Smart buildings, portfolios and cities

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Dan Probst - Jones Lang LaSallePosted by:
Dan Probst
Energy and Sustainability Services

Buildings with smart systems can identify, diagnose and often correct potential issues without human involvement, saving energy and extending equipment life as well as reducing facility labor costs. 2011 saw the advent of two big steps forward for smart technology in buildings: 1) corporate portfolio-wide systems, and 2) cloud-based systems.

These innovations enable facility experts to remotely monitor systems across a worldwide portfolio, benchmark performance at similar properties across the portfolio to help guide capital planning, and determine when a maintenance or repair issue requires an immediate visit from facility managers who may be on-site or nearby. Cost savings and carbon reduction opportunities are greatly increased and results are more easily measured under these portfolio wide systems.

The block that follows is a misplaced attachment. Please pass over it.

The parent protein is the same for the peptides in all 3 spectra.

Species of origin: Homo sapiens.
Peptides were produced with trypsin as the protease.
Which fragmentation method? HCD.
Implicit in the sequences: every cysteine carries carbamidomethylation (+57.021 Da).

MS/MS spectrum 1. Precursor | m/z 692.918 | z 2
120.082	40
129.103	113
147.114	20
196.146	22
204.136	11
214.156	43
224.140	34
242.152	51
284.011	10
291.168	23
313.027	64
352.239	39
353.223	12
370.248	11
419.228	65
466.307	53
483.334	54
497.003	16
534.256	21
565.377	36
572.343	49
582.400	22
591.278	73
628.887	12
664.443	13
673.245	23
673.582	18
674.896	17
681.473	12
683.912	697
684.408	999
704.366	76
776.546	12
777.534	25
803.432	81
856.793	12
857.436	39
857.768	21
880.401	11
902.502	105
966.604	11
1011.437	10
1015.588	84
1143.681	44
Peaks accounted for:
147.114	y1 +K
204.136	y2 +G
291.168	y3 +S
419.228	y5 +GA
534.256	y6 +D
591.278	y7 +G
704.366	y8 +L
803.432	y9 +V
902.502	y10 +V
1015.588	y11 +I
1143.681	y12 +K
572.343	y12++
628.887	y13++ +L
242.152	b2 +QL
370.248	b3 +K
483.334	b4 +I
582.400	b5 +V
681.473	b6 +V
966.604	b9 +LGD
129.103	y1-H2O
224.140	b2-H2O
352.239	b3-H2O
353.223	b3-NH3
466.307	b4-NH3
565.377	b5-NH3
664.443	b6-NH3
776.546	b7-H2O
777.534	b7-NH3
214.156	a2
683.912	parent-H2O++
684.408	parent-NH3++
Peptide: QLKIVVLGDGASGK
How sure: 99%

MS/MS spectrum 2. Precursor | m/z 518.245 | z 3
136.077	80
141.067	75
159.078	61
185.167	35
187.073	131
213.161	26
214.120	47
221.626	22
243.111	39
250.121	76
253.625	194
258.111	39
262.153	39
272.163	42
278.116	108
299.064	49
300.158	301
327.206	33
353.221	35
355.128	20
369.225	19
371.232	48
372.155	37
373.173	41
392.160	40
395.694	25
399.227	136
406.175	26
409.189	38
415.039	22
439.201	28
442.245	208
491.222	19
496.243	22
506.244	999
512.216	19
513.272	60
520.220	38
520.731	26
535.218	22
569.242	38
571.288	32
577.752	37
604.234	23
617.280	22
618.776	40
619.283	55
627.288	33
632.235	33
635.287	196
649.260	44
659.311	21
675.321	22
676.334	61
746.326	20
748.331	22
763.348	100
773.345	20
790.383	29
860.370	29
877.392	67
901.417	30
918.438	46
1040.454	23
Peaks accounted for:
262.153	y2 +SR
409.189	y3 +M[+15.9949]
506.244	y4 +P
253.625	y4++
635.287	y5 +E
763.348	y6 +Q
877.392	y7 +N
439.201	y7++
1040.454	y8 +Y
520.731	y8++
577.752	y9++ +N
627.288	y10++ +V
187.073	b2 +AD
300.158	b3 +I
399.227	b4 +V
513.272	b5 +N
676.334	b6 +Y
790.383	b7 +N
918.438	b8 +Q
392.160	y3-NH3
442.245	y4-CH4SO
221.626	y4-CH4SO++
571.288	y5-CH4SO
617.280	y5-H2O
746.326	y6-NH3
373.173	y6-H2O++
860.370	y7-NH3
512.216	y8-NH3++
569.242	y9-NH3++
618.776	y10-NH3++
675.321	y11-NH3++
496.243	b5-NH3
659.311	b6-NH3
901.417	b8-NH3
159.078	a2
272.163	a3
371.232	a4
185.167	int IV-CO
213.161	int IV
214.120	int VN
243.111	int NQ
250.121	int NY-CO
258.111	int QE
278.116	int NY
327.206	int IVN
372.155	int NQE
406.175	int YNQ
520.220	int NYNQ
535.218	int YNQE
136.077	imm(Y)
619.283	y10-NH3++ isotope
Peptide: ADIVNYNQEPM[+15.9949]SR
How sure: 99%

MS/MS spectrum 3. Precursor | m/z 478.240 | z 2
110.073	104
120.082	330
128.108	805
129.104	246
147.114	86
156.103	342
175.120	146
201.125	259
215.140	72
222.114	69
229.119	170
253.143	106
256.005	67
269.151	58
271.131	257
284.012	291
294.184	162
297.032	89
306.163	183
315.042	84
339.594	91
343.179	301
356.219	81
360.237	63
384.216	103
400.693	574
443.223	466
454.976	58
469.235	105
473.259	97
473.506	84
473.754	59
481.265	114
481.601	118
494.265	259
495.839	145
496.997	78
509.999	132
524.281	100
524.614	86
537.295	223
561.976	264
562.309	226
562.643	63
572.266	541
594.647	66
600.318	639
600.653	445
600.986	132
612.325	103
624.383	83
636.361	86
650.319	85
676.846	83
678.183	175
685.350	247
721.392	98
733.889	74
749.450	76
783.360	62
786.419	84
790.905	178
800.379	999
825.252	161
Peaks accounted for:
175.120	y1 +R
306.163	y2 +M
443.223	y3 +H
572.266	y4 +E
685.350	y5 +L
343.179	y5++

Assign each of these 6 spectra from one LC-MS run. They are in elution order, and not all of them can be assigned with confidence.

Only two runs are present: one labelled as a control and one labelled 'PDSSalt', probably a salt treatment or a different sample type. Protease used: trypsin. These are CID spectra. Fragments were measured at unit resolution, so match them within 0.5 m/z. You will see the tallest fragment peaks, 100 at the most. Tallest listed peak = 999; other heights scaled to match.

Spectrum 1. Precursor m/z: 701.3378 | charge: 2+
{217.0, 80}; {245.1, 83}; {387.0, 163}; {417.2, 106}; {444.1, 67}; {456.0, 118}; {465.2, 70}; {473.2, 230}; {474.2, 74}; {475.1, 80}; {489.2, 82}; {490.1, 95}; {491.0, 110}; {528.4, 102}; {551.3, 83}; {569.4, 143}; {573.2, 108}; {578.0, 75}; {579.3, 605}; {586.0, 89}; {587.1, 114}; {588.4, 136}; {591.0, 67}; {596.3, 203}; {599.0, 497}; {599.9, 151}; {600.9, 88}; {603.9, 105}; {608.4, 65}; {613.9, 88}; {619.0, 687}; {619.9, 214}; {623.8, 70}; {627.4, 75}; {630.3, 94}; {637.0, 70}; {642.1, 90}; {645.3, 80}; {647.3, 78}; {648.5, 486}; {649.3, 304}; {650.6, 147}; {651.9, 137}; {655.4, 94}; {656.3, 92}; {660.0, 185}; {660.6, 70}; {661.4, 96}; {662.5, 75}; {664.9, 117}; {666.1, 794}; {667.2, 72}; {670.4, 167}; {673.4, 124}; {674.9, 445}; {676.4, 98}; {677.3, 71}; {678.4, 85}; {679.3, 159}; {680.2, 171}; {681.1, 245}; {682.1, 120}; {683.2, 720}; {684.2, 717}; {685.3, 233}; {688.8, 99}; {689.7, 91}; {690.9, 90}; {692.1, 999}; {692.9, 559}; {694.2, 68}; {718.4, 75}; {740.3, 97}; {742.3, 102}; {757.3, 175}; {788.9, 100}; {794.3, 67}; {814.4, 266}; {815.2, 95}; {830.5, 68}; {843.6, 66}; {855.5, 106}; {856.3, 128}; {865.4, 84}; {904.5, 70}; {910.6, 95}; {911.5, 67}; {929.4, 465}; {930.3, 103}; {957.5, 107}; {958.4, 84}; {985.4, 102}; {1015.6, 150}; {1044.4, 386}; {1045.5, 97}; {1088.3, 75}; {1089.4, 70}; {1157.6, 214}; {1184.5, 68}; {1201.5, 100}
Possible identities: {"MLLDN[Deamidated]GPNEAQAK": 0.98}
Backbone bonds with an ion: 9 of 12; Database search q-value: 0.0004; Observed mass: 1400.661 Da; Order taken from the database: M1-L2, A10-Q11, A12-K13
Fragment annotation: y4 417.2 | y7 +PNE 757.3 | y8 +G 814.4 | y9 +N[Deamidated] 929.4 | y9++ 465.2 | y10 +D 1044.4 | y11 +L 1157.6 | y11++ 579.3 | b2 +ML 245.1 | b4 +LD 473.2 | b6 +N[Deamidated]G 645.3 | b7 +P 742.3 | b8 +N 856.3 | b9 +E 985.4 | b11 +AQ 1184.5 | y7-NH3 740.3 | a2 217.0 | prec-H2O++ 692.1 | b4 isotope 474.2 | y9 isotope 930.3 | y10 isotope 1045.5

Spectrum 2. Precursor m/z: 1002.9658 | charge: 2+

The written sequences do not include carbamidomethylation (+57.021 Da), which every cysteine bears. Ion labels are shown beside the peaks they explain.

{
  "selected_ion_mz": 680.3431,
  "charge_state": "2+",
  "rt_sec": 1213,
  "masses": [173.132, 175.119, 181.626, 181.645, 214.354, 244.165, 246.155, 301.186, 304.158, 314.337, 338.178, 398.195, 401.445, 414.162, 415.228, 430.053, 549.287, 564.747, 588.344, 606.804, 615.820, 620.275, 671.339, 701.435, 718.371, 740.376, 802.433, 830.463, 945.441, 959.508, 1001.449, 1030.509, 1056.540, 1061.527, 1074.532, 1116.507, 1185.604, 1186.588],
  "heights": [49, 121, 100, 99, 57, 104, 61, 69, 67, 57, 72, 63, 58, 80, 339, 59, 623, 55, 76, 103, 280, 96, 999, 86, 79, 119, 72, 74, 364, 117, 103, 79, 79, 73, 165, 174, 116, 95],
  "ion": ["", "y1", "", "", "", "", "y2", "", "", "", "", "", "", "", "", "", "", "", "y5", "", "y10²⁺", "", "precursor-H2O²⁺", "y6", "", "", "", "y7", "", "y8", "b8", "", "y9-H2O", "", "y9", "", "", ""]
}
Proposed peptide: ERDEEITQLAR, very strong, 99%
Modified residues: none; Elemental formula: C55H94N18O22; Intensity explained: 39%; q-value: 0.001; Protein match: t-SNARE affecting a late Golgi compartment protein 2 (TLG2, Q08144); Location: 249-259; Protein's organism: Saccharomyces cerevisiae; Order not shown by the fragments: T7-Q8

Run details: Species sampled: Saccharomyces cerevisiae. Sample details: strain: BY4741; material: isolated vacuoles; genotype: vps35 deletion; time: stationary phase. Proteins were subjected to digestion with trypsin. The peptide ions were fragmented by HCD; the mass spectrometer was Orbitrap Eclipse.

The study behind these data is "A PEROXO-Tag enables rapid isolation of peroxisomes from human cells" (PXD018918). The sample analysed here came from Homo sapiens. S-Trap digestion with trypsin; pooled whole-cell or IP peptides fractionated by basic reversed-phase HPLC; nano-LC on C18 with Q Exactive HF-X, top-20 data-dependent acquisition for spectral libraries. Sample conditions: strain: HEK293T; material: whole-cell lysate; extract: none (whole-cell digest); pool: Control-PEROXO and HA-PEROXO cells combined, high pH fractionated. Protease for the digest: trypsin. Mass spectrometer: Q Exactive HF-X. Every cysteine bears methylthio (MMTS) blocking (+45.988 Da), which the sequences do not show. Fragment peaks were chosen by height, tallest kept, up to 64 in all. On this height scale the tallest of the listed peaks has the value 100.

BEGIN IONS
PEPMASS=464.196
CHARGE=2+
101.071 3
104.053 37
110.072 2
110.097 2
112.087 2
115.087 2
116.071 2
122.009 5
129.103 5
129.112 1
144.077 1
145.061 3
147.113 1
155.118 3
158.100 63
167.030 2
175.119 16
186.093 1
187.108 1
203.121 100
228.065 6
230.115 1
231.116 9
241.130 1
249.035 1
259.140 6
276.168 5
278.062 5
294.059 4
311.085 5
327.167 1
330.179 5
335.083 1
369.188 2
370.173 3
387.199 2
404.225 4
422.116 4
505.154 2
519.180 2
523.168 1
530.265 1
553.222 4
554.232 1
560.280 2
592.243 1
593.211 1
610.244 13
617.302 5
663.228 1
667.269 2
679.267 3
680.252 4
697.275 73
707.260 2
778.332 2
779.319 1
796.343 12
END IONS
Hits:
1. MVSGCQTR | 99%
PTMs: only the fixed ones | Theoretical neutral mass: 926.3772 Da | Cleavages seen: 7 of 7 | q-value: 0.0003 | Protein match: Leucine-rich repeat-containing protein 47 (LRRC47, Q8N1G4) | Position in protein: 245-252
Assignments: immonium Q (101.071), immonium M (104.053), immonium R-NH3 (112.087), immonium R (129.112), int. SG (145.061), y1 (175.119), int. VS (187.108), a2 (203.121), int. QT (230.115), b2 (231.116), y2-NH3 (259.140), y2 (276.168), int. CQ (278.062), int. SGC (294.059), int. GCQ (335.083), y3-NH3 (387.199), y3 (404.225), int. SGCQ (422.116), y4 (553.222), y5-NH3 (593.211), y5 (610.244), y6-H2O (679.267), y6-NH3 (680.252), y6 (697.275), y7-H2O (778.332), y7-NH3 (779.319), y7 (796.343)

Through our partnership with Pacific Controls, Jones Lang LaSalle is at the forefront of these trends with our IntelliCommand system. When we launched the marketing campaign at the CoreNet Global Summit last fall, we knew corporate real estate executives would be interested, but we didn’t know whether they would see it as futuristic or an immediate market need. The answer: Plenty of companies were just waiting for someone to deliver a solution that made sense.

While we can deliver tremendous value with IntelliCommand today, far greater benefits are possible in the future as smart systems connect across a broader platform. Eventually, smart buildings, transportation modes and electrical grids will converge to create intelligent cities, running on cloud technology for efficiency and reliability. It’s a future we can only glimpse today, but it’s really not that far off.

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